[ubuntu-uk] SYS flood and Port scan concern

Paul Morgan-Roach roachy at roachy.net
Thu Aug 12 21:31:59 BST 2010

----- Original message -----
> Hi all,
> Three days ago had a new internet connection installed and today have
> checked the logs on my router. I was a little concerned to find 4-5
> TCP/UDP port scans followed by 15-20 SYN floods occuring about every 20
> minutes for the past THREE days!
> With my admittedly limited knowledge of computer security I already know
> these are consistent with DOS attacks but why would anyone be trying to
> block my services?
> I also came home today to find my router had been knocked offline so had
> to re-start it to restore my internet connection.
> Should I be concerned or are these just random attacks that are being
> handled safely by my router? If not then how do I go about stopping
> these and monitoring my system for something a little more sinister. I
> have installed and monitored Wireshark for a while this evening but am
> not really sure what I am looking for.
> Any help/advise would be fantastic.
> Ade

Hi - if it's a SYN flood attack this involves sending your IP the first part of the three way hancshake packets faster than your router can deal with them by sending a SYN-ACK. It's not very likely that this is the case as it's a pretty inefficient attack method.

The first thing to state is that if you're checking logs and haven't done much of this before, it might just be "normal" internet traffic.  I watch my firewall logs quite aggressively and there is a constant pattern of port scans, password attempts on ssh and so on.  Most of these occur from IP addresses in Russia, China and South America, although there are a few domestic ones. The most likely explaination is that this is nothing out of the ordinary.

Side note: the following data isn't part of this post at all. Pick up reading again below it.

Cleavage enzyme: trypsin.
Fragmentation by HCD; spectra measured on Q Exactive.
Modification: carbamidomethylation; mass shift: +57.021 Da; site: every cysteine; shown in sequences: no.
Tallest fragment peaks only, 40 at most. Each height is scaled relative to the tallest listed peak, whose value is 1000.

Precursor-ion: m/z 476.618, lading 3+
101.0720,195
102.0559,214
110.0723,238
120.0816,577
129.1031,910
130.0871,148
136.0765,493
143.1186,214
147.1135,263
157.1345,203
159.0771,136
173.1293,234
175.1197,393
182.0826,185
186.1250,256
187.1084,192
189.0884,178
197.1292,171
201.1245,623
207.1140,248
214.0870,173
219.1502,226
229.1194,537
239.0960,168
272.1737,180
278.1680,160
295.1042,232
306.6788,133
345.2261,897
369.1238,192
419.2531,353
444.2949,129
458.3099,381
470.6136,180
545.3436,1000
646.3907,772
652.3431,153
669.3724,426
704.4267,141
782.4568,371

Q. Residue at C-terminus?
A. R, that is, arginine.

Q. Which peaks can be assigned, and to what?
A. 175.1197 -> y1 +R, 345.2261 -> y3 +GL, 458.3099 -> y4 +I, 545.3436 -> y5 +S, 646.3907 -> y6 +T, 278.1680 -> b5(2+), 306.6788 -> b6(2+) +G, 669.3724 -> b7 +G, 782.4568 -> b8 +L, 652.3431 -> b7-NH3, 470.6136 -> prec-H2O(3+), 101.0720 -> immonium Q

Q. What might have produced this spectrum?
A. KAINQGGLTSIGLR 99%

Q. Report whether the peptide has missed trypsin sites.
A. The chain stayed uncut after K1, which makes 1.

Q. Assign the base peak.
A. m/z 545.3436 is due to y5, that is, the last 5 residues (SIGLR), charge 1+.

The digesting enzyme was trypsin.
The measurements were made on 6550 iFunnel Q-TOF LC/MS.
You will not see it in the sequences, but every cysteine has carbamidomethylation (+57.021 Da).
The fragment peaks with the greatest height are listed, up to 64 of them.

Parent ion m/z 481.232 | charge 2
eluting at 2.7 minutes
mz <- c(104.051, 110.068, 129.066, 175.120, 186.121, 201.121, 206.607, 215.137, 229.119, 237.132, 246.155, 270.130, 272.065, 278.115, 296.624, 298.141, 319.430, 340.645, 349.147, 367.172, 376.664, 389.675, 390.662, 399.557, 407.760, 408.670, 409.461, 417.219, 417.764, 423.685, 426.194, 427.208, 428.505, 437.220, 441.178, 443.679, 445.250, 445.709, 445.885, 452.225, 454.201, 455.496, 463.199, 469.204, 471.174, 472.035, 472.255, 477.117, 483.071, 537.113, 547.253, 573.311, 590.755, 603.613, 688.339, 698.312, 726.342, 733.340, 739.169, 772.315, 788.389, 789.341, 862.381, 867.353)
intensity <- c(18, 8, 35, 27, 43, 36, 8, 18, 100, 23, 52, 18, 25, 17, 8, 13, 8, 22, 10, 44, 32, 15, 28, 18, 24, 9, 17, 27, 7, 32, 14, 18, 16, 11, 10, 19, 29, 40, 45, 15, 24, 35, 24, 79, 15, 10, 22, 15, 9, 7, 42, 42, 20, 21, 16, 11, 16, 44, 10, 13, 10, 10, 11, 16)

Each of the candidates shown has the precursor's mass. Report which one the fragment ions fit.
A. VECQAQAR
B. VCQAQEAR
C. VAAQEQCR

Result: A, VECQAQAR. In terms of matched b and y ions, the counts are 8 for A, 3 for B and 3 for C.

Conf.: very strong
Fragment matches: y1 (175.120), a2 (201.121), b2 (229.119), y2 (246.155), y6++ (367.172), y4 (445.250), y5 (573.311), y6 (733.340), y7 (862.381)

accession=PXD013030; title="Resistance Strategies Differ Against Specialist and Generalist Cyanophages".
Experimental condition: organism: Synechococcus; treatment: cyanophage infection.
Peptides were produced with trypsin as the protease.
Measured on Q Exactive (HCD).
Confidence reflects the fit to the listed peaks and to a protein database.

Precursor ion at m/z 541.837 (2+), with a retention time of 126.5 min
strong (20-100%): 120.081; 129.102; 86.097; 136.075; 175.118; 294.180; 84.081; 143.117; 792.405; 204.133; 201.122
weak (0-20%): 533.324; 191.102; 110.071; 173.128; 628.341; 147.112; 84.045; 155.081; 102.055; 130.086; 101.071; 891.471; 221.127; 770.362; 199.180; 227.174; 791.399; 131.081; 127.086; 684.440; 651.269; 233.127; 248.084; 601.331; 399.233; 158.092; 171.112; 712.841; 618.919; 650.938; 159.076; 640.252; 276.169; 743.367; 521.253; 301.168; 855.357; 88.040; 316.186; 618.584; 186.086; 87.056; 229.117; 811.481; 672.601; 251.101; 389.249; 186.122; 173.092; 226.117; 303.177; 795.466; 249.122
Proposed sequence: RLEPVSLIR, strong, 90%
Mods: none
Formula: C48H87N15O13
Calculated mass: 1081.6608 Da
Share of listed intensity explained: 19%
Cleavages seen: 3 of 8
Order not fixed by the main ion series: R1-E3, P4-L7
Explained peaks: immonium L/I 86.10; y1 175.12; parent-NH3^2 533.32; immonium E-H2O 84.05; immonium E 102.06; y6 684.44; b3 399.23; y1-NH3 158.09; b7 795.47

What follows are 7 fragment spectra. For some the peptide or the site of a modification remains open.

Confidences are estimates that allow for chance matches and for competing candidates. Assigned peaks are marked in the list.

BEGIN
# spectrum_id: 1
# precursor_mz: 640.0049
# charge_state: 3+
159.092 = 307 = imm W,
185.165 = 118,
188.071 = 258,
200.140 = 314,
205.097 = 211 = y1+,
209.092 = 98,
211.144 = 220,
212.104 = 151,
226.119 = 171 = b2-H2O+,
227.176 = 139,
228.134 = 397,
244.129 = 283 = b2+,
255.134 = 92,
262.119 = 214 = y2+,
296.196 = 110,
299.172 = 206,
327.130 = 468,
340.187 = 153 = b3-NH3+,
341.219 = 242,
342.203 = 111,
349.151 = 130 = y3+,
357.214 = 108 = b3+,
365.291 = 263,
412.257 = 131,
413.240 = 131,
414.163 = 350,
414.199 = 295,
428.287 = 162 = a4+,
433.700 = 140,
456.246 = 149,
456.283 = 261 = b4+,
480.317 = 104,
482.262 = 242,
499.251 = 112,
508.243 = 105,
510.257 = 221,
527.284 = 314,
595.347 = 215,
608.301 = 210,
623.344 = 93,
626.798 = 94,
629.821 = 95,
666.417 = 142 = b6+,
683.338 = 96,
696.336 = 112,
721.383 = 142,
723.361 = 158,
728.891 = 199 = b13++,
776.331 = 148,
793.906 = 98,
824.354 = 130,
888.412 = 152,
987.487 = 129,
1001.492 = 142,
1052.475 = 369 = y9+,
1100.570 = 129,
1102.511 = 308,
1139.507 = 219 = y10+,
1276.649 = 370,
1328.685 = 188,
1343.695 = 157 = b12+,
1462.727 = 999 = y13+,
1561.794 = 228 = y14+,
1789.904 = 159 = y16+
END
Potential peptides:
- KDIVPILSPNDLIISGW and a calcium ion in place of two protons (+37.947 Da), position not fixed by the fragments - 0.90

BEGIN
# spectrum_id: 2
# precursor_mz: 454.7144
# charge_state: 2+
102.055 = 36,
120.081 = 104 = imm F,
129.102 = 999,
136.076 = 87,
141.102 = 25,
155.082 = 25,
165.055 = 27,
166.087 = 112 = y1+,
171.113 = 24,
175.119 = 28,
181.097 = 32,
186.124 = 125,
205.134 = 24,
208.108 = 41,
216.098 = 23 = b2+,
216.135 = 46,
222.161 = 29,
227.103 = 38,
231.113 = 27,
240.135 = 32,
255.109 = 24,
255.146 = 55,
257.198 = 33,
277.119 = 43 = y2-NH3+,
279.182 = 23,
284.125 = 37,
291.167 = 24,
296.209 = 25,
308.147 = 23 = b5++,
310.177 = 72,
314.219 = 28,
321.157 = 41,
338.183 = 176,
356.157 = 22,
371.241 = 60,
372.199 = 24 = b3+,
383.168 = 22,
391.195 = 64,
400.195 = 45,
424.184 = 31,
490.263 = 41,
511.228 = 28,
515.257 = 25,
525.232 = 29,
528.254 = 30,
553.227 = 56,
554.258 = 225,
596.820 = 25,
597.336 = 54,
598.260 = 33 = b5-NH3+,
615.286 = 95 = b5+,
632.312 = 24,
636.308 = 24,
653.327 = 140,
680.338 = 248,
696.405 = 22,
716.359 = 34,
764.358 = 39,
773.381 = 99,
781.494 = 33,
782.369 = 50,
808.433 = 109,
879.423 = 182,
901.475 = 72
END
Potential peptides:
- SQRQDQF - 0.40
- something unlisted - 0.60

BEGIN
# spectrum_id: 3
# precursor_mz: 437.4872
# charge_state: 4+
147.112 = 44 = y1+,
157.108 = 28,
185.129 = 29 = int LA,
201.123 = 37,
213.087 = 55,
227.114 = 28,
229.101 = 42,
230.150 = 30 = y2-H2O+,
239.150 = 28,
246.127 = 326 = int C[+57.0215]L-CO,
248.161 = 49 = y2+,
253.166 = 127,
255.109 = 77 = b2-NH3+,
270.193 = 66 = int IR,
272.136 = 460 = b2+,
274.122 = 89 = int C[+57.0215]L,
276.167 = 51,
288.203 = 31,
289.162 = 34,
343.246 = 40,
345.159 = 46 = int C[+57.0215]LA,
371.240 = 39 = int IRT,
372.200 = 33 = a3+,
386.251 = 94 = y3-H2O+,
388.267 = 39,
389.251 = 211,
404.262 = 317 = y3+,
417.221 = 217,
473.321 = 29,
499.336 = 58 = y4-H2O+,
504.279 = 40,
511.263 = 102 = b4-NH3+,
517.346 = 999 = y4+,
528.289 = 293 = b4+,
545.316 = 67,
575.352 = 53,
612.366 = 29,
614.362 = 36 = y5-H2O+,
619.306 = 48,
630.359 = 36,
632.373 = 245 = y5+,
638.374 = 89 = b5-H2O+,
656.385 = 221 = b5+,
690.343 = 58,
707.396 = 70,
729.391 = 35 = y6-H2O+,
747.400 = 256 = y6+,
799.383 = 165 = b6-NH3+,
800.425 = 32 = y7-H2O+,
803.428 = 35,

If the scans/attacks are coming from a single IP then run a whois check against the IP and email the abuse contact. Keep the email concise, polite and include logs.  You may not get a reply but it's the appropriate procedure for this kind of thing.

The next step is to configure your firewall to appropriately deal with this traffic.  If it's a linux box try to limit the traffic by setting up rules to drop the traffic, rather than deny. If the attacks are from China, for example, you can look up the Chinese subnets from the regional internet registration database (see http://blog.roachy.net/2010/06/02/regional-internet-registrations/) and deny all of those or just the subnets where the attack originates from... 

The best policy for this kind of thing is to set up explicit drop/deny rules and only permit in the event of necessity, but this is not often possible (when running webservers for example).

Also block all inbound ports that aren't necessary and outbound traffic where appropriate.  

Again, if the gateway device is a linux box this can help with diagnosis. You can write a capture for offline analysis using tcpdump:

#tcpdump -i wan-1 -s0 -w output.pcap

this capture file can then be dropped into wireshark and studied.  I you are looking to understand packet captures and network traffic a little better, i'd also recommend the book "Practical Packet Analysis" available through Amazon!

I hope this helps a little.....if you need any more information though, just ask :)


Sent from my Nokia N900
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